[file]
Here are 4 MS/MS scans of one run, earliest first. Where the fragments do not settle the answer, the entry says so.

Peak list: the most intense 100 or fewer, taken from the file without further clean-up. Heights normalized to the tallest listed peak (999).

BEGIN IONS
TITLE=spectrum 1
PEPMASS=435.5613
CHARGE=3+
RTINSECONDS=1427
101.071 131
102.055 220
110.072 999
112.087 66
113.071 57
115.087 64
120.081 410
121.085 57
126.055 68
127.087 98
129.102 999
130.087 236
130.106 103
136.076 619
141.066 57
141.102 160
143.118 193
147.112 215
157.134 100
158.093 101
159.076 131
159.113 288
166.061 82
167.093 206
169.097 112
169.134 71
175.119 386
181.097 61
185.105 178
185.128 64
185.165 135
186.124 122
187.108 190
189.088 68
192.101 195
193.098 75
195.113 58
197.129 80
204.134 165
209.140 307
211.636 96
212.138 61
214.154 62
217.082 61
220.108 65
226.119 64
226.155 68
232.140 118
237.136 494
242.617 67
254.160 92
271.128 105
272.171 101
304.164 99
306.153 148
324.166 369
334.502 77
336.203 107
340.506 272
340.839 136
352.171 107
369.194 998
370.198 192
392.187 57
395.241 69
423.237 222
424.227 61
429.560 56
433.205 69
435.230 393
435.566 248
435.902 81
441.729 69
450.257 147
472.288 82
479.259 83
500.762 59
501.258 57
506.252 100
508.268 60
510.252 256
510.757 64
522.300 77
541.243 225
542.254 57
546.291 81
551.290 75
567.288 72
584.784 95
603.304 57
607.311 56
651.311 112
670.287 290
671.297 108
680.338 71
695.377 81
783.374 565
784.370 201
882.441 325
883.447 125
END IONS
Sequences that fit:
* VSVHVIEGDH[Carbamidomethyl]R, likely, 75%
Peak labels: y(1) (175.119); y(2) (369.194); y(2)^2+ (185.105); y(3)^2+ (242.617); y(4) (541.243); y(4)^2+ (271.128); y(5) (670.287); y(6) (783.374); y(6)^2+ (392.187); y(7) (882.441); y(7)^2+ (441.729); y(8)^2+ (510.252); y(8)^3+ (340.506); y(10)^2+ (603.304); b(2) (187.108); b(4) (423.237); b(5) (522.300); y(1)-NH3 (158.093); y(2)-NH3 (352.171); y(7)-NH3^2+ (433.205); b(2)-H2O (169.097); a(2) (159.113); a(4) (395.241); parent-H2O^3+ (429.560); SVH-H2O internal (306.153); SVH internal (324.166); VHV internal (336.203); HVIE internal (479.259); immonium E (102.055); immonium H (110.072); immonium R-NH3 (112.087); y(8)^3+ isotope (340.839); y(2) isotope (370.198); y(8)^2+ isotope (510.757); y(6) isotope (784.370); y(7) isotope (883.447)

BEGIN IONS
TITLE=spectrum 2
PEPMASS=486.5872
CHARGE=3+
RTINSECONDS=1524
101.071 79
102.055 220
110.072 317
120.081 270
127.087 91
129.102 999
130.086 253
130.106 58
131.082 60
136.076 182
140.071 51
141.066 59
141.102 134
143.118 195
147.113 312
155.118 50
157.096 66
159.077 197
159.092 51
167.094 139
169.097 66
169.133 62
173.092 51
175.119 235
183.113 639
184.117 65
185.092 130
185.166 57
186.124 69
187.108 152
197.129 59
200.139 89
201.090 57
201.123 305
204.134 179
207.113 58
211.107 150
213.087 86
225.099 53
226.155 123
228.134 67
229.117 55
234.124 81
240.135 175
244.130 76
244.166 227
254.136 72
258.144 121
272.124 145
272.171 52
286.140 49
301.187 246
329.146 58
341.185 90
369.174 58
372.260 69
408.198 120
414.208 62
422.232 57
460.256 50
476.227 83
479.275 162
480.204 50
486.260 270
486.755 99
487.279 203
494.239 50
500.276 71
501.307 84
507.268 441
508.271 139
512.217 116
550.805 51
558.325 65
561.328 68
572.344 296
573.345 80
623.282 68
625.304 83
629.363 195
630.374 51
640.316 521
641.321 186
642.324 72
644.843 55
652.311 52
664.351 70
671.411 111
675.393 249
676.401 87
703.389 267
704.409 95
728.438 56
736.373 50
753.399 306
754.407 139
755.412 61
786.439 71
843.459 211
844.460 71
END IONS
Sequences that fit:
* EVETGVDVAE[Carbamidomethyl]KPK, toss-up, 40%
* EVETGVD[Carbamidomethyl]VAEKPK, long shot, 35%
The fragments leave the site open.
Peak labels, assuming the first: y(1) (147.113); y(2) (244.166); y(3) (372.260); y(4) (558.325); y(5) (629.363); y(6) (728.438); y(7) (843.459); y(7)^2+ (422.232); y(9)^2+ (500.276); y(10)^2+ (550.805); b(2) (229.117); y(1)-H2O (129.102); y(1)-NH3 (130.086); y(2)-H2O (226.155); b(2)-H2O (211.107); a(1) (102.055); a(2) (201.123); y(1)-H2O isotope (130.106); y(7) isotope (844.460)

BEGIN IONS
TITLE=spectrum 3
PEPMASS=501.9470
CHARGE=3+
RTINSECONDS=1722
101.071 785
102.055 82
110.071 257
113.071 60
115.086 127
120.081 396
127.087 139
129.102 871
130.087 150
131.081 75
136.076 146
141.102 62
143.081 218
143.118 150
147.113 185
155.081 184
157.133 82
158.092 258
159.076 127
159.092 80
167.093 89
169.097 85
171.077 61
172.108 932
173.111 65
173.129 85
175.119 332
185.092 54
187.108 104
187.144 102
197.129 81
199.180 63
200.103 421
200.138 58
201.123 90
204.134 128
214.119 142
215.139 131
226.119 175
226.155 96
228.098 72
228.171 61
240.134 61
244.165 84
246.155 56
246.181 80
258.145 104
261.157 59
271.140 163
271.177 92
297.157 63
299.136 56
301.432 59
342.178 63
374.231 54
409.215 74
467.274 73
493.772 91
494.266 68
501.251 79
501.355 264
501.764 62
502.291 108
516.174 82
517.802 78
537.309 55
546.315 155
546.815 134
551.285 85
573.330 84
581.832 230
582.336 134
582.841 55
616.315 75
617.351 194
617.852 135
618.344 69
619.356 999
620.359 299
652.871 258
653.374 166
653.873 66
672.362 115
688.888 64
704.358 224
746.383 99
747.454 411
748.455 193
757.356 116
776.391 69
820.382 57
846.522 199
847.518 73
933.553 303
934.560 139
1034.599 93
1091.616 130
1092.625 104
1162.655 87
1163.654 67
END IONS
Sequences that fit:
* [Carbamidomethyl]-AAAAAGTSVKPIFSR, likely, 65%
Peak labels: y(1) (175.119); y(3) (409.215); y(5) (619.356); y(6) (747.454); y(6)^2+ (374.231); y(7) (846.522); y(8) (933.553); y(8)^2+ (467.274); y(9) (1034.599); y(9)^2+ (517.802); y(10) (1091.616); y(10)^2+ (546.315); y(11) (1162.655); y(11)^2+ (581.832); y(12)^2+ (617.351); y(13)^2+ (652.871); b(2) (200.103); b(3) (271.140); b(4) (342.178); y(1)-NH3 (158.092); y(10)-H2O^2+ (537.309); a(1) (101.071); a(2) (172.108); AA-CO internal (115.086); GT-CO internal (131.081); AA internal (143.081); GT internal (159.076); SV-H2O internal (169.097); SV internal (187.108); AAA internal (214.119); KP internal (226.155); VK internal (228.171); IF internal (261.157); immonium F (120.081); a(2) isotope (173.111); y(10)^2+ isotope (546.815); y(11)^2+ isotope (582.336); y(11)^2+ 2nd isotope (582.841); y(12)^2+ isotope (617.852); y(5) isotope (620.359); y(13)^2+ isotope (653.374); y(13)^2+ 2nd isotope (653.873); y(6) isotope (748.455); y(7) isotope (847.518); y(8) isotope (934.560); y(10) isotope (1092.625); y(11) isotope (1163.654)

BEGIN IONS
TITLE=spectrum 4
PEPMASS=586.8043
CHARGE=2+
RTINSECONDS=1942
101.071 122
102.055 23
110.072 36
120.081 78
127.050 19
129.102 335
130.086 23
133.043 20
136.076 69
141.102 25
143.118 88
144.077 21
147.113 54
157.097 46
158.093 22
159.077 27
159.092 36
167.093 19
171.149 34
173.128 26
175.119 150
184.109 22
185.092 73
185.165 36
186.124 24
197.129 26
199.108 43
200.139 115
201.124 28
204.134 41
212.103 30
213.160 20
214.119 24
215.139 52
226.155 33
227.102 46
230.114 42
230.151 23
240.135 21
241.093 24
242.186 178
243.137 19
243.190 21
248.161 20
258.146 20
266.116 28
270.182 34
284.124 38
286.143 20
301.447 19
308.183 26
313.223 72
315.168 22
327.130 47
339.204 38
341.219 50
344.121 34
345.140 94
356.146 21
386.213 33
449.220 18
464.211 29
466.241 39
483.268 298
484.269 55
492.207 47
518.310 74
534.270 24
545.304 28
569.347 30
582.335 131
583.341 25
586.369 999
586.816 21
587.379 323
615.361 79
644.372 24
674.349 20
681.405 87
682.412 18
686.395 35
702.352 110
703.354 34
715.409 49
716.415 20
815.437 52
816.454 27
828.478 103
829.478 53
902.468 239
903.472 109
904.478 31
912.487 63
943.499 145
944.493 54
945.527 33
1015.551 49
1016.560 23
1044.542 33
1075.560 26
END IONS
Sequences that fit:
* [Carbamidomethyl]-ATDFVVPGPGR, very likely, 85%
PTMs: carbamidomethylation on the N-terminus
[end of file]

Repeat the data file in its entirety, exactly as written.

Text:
Here are 4 MS/MS scans of one run, earliest first. Where the fragments do not settle the answer, the entry says so.

Peak list: the most intense 100 or fewer, taken from the file without further clean-up. Heights normalized to the tallest listed peak (999).

BEGIN IONS
TITLE=spectrum 1
PEPMASS=435.5613
CHARGE=3+
RTINSECONDS=1427
101.071 131
102.055 220
110.072 999
112.087 66
113.071 57
115.087 64
120.081 410
121.085 57
126.055 68
127.087 98
129.102 999
130.087 236
130.106 103
136.076 619
141.066 57
141.102 160
143.118 193
147.112 215
157.134 100
158.093 101
159.076 131
159.113 288
166.061 82
167.093 206
169.097 112
169.134 71
175.119 386
181.097 61
185.105 178
185.128 64
185.165 135
186.124 122
187.108 190
189.088 68
192.101 195
193.098 75
195.113 58
197.129 80
204.134 165
209.140 307
211.636 96
212.138 61
214.154 62
217.082 61
220.108 65
226.119 64
226.155 68
232.140 118
237.136 494
242.617 67
254.160 92
271.128 105
272.171 101
304.164 99
306.153 148
324.166 369
334.502 77
336.203 107
340.506 272
340.839 136
352.171 107
369.194 998
370.198 192
392.187 57
395.241 69
423.237 222
424.227 61
429.560 56
433.205 69
435.230 393
435.566 248
435.902 81
441.729 69
450.257 147
472.288 82
479.259 83
500.762 59
501.258 57
506.252 100
508.268 60
510.252 256
510.757 64
522.300 77
541.243 225
542.254 57
546.291 81
551.290 75
567.288 72
584.784 95
603.304 57
607.311 56
651.311 112
670.287 290
671.297 108
680.338 71
695.377 81
783.374 565
784.370 201
882.441 325
883.447 125
END IONS
Sequences that fit:
* VSVHVIEGDH[Carbamidomethyl]R, likely, 75%
Peak labels: y(1) (175.119); y(2) (369.194); y(2)^2+ (185.105); y(3)^2+ (242.617); y(4) (541.243); y(4)^2+ (271.128); y(5) (670.287); y(6) (783.374); y(6)^2+ (392.187); y(7) (882.441); y(7)^2+ (441.729); y(8)^2+ (510.252); y(8)^3+ (340.506); y(10)^2+ (603.304); b(2) (187.108); b(4) (423.237); b(5) (522.300); y(1)-NH3 (158.093); y(2)-NH3 (352.171); y(7)-NH3^2+ (433.205); b(2)-H2O (169.097); a(2) (159.113); a(4) (395.241); parent-H2O^3+ (429.560); SVH-H2O internal (306.153); SVH internal (324.166); VHV internal (336.203); HVIE internal (479.259); immonium E (102.055); immonium H (110.072); immonium R-NH3 (112.087); y(8)^3+ isotope (340.839); y(2) isotope (370.198); y(8)^2+ isotope (510.757); y(6) isotope (784.370); y(7) isotope (883.447)

BEGIN IONS
TITLE=spectrum 2
PEPMASS=486.5872
CHARGE=3+
RTINSECONDS=1524
101.071 79
102.055 220
110.072 317
120.081 270
127.087 91
129.102 999
130.086 253
130.106 58
131.082 60
136.076 182
140.071 51
141.066 59
141.102 134
143.118 195
147.113 312
155.118 50
157.096 66
159.077 197
159.092 51
167.094 139
169.097 66
169.133 62
173.092 51
175.119 235
183.113 639
184.117 65
185.092 130
185.166 57
186.124 69
187.108 152
197.129 59
200.139 89
201.090 57
201.123 305
204.134 179
207.113 58
211.107 150
213.087 86
225.099 53
226.155 123
228.134 67
229.117 55
234.124 81
240.135 175
244.130 76
244.166 227
254.136 72
258.144 121
272.124 145
272.171 52
286.140 49
301.187 246
329.146 58
341.185 90
369.174 58
372.260 69
408.198 120
414.208 62
422.232 57
460.256 50
476.227 83
479.275 162
480.204 50
486.260 270
486.755 99
487.279 203
494.239 50
500.276 71
501.307 84
507.268 441
508.271 139
512.217 116
550.805 51
558.325 65
561.328 68
572.344 296
573.345 80
623.282 68
625.304 83
629.363 195
630.374 51
640.316 521
641.321 186
642.324 72
644.843 55
652.311 52
664.351 70
671.411 111
675.393 249
676.401 87
703.389 267
704.409 95
728.438 56
736.373 50
753.399 306
754.407 139
755.412 61
786.439 71
843.459 211
844.460 71
END IONS
Sequences that fit:
* EVETGVDVAE[Carbamidomethyl]KPK, toss-up, 40%
* EVETGVD[Carbamidomethyl]VAEKPK, long shot, 35%
The fragments leave the site open.
Peak labels, assuming the first: y(1) (147.113); y(2) (244.166); y(3) (372.260); y(4) (558.325); y(5) (629.363); y(6) (728.438); y(7) (843.459); y(7)^2+ (422.232); y(9)^2+ (500.276); y(10)^2+ (550.805); b(2) (229.117); y(1)-H2O (129.102); y(1)-NH3 (130.086); y(2)-H2O (226.155); b(2)-H2O (211.107); a(1) (102.055); a(2) (201.123); y(1)-H2O isotope (130.106); y(7) isotope (844.460)

BEGIN IONS
TITLE=spectrum 3
PEPMASS=501.9470
CHARGE=3+
RTINSECONDS=1722
101.071 785
102.055 82
110.071 257
113.071 60
115.086 127
120.081 396
127.087 139
129.102 871
130.087 150
131.081 75
136.076 146
141.102 62
143.081 218
143.118 150
147.113 185
155.081 184
157.133 82
158.092 258
159.076 127
159.092 80
167.093 89
169.097 85
171.077 61
172.108 932
173.111 65
173.129 85
175.119 332
185.092 54
187.108 104
187.144 102
197.129 81
199.180 63
200.103 421
200.138 58
201.123 90
204.134 128
214.119 142
215.139 131
226.119 175
226.155 96
228.098 72
228.171 61
240.134 61
244.165 84
246.155 56
246.181 80
258.145 104
261.157 59
271.140 163
271.177 92
297.157 63
299.136 56
301.432 59
342.178 63
374.231 54
409.215 74
467.274 73
493.772 91
494.266 68
501.251 79
501.355 264
501.764 62
502.291 108
516.174 82
517.802 78
537.309 55
546.315 155
546.815 134
551.285 85
573.330 84
581.832 230
582.336 134
582.841 55
616.315 75
617.351 194
617.852 135
618.344 69
619.356 999
620.359 299
652.871 258
653.374 166
653.873 66
672.362 115
688.888 64
704.358 224
746.383 99
747.454 411
748.455 193
757.356 116
776.391 69
820.382 57
846.522 199
847.518 73
933.553 303
934.560 139
1034.599 93
1091.616 130
1092.625 104
1162.655 87
1163.654 67
END IONS
Sequences that fit:
* [Carbamidomethyl]-AAAAAGTSVKPIFSR, likely, 65%
Peak labels: y(1) (175.119); y(3) (409.215); y(5) (619.356); y(6) (747.454); y(6)^2+ (374.231); y(7) (846.522); y(8) (933.553); y(8)^2+ (467.274); y(9) (1034.599); y(9)^2+ (517.802); y(10) (1091.616); y(10)^2+ (546.315); y(11) (1162.655); y(11)^2+ (581.832); y(12)^2+ (617.351); y(13)^2+ (652.871); b(2) (200.103); b(3) (271.140); b(4) (342.178); y(1)-NH3 (158.092); y(10)-H2O^2+ (537.309); a(1) (101.071); a(2) (172.108); AA-CO internal (115.086); GT-CO internal (131.081); AA internal (143.081); GT internal (159.076); SV-H2O internal (169.097); SV internal (187.108); AAA internal (214.119); KP internal (226.155); VK internal (228.171); IF internal (261.157); immonium F (120.081); a(2) isotope (173.111); y(10)^2+ isotope (546.815); y(11)^2+ isotope (582.336); y(11)^2+ 2nd isotope (582.841); y(12)^2+ isotope (617.852); y(5) isotope (620.359); y(13)^2+ isotope (653.374); y(13)^2+ 2nd isotope (653.873); y(6) isotope (748.455); y(7) isotope (847.518); y(8) isotope (934.560); y(10) isotope (1092.625); y(11) isotope (1163.654)

BEGIN IONS
TITLE=spectrum 4
PEPMASS=586.8043
CHARGE=2+
RTINSECONDS=1942
101.071 122
102.055 23
110.072 36
120.081 78
127.050 19
129.102 335
130.086 23
133.043 20
136.076 69
141.102 25
143.118 88
144.077 21
147.113 54
157.097 46
158.093 22
159.077 27
159.092 36
167.093 19
171.149 34
173.128 26
175.119 150
184.109 22
185.092 73
185.165 36
186.124 24
197.129 26
199.108 43
200.139 115
201.124 28
204.134 41
212.103 30
213.160 20
214.119 24
215.139 52
226.155 33
227.102 46
230.114 42
230.151 23
240.135 21
241.093 24
242.186 178
243.137 19
243.190 21
248.161 20
258.146 20
266.116 28
270.182 34
284.124 38
286.143 20
301.447 19
308.183 26
313.223 72
315.168 22
327.130 47
339.204 38
341.219 50
344.121 34
345.140 94
356.146 21
386.213 33
449.220 18
464.211 29
466.241 39
483.268 298
484.269 55
492.207 47
518.310 74
534.270 24
545.304 28
569.347 30
582.335 131
583.341 25
586.369 999
586.816 21
587.379 323
615.361 79
644.372 24
674.349 20
681.405 87
682.412 18
686.395 35
702.352 110
703.354 34
715.409 49
716.415 20
815.437 52
816.454 27
828.478 103
829.478 53
902.468 239
903.472 109
904.478 31
912.487 63
943.499 145
944.493 54
945.527 33
1015.551 49
1016.560 23
1044.542 33
1075.560 26
END IONS
Sequences that fit:
* [Carbamidomethyl]-ATDFVVPGPGR, very likely, 85%
PTMs: carbamidomethylation on the N-terminus